List of papers
    1. Similar digit-based working memory in deaf signers and hearing non-signers despite digit span differences
    Open this publication in new window or tab >>Similar digit-based working memory in deaf signers and hearing non-signers despite digit span differences
    Show others...
    2013 (English)In: Frontiers in Psychology, ISSN 1664-1078, E-ISSN 1664-1078, Vol. 4, no 942Article in journal (Refereed) Published
    Abstract [en]

    Similar working memory (WM) for lexical items has been demonstrated for signers and non-signers while short-term memory (STM) is regularly poorer in deaf than hearing individuals. In the present study, we investigated digit-based WM and STM in Swedish and British deaf signers and hearing non-signers. To maintain good experimental control we used printed stimuli throughout and held response mode constant across groups. We showed that deaf signers have similar digit-based WM performance, despite shorter digit spans, compared to well-matched hearing non-signers. We found no difference between signers and non-signers on STM span for letters chosen to minimize phonological similarity or in the effects of recall direction. This set of findings indicates that similar WM for signers and non-signers can be generalized from lexical items to digits and suggests that poorer STM in deaf signers compared to hearing non-signers may be due to differences in phonological similarity across the language modalities of sign and speech.

    Keywords
    deaf signers, working memory, short term memory, phonological similarity, Cross-cultural
    National Category
    Psychology (excluding Applied Psychology)
    Identifiers
    urn:nbn:se:liu:diva-102262 (URN)10.3389/fpsyg.2013.00942 (DOI)000331572800002 ()
    Funder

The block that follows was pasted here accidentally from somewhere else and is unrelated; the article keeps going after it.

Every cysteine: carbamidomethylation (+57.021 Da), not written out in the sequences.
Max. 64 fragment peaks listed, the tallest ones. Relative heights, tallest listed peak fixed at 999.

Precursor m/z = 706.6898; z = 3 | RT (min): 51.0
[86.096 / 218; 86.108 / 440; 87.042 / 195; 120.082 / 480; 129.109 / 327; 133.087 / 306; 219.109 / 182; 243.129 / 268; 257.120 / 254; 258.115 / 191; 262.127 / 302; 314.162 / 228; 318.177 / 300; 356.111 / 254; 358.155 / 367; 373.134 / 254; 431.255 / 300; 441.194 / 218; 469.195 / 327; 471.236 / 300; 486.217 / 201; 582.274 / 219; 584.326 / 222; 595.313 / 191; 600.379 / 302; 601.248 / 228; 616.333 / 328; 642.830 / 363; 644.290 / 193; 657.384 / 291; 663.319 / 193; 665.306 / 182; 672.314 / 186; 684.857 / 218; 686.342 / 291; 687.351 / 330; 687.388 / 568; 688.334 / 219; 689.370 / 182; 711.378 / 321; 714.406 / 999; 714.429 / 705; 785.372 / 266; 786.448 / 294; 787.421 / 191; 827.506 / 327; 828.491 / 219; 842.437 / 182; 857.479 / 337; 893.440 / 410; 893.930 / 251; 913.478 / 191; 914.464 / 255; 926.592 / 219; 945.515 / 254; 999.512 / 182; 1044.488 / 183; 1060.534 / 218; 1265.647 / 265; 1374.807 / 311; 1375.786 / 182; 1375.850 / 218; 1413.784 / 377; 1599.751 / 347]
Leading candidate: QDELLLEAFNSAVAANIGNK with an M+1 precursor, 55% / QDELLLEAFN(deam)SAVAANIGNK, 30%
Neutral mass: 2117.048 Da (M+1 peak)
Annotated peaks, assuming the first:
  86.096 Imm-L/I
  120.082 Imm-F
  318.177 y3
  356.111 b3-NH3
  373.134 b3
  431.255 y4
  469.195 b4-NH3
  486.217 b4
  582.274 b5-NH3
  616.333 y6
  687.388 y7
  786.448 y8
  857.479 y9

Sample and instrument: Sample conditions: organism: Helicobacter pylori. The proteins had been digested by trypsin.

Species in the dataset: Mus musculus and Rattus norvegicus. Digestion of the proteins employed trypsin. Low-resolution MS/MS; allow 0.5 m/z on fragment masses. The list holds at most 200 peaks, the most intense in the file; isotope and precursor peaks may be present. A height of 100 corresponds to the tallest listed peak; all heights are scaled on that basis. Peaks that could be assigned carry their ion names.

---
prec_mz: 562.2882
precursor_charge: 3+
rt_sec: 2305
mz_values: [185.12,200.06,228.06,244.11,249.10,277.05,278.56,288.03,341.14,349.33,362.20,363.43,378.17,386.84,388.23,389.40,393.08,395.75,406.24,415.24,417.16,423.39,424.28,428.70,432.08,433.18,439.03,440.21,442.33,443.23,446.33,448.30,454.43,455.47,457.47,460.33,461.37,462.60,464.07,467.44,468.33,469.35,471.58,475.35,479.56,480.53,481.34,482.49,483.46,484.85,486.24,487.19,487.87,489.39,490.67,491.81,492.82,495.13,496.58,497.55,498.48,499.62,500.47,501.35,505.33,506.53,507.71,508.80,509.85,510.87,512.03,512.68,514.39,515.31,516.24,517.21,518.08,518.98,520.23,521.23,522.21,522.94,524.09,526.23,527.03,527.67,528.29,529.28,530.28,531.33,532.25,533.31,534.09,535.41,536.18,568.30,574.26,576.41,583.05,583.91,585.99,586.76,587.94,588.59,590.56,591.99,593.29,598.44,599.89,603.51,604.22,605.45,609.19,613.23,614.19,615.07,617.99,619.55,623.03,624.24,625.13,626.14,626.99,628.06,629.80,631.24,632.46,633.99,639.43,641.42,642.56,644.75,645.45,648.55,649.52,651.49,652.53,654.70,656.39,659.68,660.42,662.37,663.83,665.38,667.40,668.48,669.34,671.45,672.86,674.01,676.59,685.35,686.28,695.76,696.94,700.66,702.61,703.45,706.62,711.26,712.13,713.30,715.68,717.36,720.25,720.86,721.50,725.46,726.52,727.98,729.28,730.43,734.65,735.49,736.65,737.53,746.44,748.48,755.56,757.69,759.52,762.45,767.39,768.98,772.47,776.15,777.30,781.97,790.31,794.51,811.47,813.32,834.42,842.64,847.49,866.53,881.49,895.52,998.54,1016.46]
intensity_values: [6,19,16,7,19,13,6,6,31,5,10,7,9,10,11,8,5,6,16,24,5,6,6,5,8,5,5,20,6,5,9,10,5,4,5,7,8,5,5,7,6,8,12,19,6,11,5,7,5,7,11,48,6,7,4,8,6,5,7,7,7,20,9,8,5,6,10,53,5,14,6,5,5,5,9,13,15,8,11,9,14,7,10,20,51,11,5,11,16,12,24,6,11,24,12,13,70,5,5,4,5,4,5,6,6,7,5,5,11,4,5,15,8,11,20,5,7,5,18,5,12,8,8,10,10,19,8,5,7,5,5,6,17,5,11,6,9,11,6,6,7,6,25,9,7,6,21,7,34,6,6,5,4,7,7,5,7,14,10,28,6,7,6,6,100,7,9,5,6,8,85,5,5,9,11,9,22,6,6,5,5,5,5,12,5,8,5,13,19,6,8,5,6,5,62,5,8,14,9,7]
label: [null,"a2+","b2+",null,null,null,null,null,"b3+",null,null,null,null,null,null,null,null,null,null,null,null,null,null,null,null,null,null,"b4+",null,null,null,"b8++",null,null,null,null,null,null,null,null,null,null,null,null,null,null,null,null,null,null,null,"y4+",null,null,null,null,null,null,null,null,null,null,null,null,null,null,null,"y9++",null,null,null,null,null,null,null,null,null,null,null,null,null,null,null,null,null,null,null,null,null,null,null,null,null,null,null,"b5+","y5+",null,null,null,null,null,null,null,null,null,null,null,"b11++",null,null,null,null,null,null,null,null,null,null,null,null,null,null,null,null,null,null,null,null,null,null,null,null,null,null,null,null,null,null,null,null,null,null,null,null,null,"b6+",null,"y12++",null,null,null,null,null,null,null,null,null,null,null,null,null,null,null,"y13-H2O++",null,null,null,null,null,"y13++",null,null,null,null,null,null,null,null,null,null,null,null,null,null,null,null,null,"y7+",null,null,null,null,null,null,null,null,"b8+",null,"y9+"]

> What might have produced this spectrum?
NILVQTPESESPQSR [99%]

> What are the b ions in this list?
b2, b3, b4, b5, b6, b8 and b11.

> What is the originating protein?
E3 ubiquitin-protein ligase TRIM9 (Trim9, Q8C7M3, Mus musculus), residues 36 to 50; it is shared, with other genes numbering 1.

Swedish Research Council, 20051353Forte, Swedish Research Council for Health, Working Life and Welfare, 2008-0846Riksbankens Jubileumsfond, P2008-0481:1-E
    Available from: 2013-12-04 Created: 2013-12-04 Last updated: 2017-12-06Bibliographically approved
    2. Deaf signers use phonology to do arithmetic
    Open this publication in new window or tab >>Deaf signers use phonology to do arithmetic
    2014 (English)In: Learning and individual differences, ISSN 1041-6080, E-ISSN 1873-3425, Vol. 32, p. 246-253Article in journal (Refereed) Published
    Abstract [en]

    Deaf students generally lag several years behind hearing peers in arithmetic, but little is known about the mechanisms behind this. In the present study we investigated how phonological skills interact with arithmetic. Eighteen deaf signers and eighteen hearing non-signers took part in an experiment that manipulated arithmetic and phonological knowledge in the language modalities of sign and speech. Independent tests of alphabetical and native language phonological skills were also administered. There was no difference in performance between groups on subtraction, but hearing non-signers performed better than deaf signers on multiplication. For the deaf signers but not the hearing non-signers, multiplicative reasoning was associated with both alphabetical and phonological skills. This indicates that deaf signing adults rely on language processes to solve multiplication tasks, possibly because automatization of multiplication is less well established in deaf adults.

    Place, publisher, year, edition, pages
    Elsevier, 2014
    Keywords
    Deaf signers; Arithmetic; Phonology
    National Category
    Social Sciences
    Identifiers
    urn:nbn:se:liu:diva-108812 (URN)10.1016/j.lindif.2014.03.015 (DOI)000336820400028 ()
    Available from: 2014-07-07 Created: 2014-07-06 Last updated: 2017-12-05
    3. Phonology and arithmetic in the language-calculation network
    Open this publication in new window or tab >>Phonology and arithmetic in the language-calculation network